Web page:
I waved my hand dismissively. "I've got no objection," I said. "I'm happy to let the case be decided on its merits." Wasn't I cute? All that naivete and no place to go! (I have no theme music, so I can't properly set up the foreshadowing here, but remember this event--it'll come up again next post.)

That out of the way, it was time for each of us to present our sides. I went first, and I believe the two practices served me well; I was able to be pretty straight and to the point. ("Moved out. Waited 30 days. Didn't get deposit back. Want deposit. Also, please disembowel landlord. Thank you.")

Fred, on the other hand, seemed to think that the judge would be on his side against this punk kid. He started with his list of damages, showing how irresponsible we punk kids were with our drunken parties and careless showers and stampeding herds of water buffalo and all the other acts that he was sure were taking place at his apartment, all leading to this final $9,000 bill for--

"How much?" interrupted the magistrate.

"Over $9,000, your Honor," Fred said, throwing a smug glance at me.

"Well, the limit for Small Claims Court is $2,000," the judge replied. "If you want to submit this as a counterclaim, you'll either have to reduce the amount of your claim to that limit, or file this as a separate suit in civil court. You can do so downstairs in the Clerk's Office after we're done here, if you like."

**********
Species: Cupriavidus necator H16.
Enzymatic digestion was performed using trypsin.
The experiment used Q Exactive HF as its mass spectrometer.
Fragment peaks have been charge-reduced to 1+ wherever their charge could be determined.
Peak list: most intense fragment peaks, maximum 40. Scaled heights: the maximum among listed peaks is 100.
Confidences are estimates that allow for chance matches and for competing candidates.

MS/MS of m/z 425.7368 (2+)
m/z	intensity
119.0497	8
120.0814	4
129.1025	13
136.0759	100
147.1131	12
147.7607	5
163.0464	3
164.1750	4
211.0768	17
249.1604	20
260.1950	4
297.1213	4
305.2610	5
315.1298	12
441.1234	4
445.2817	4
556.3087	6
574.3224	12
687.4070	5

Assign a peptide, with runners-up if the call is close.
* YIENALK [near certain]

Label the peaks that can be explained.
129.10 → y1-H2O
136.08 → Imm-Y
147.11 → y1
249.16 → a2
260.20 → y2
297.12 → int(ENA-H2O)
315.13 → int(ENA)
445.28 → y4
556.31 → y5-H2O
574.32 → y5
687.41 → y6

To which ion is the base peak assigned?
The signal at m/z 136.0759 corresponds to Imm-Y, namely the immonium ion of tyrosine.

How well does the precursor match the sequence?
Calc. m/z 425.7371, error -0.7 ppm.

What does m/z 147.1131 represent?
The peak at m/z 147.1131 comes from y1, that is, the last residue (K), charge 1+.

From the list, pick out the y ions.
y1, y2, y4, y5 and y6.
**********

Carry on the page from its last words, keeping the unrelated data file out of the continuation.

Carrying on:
The smugness disappeared. "Two...claim...civil...huh?" Fred argued glibly.

The Hon. Mr. Finucane repeated himself, speaking slowly and clearly, as one would to a small child, or perhaps an aquatic mammal. For whatever reason, Fred was unwilling to give up any of his fictional damages, so he withdrew his counterclaim--"For now," he said. Whatever. If Small Claims Court was the "simpler, faster process," I was pretty certain we'd exceed his life expectancy (only 35-40 years in captivity, according to safariclubfoundation.org) long before he pushed anything through civil court.

Fred next pointed out that he no longer owned the property in question. The property and its accompanying security deposit had been transferred to a trust. Therefore, if we wanted our deposit back, we would have to sue the trust. Oh, and pay Fred for all this wasted time in court.

"A trust?" inquired the judge.

"Yes, your Honor, the Peachtree Trust," Fred replied, the smugness back.

"And are you the trustee?" asked the judge.

"Well...yes," Fred replied, less smugly.

"And are there any other trustees?" queried the judge.

"Yes, your Honor," Fred replied, only mildly smugly.

"And who are they?" pressed the judge.

"Um...my wife..." Fred replied, totally smug-free.

"I see."

There was a moment of silence. I was beginning to think that perhaps Fred's showing up this time would actually improve the odds of a judgment in our favor.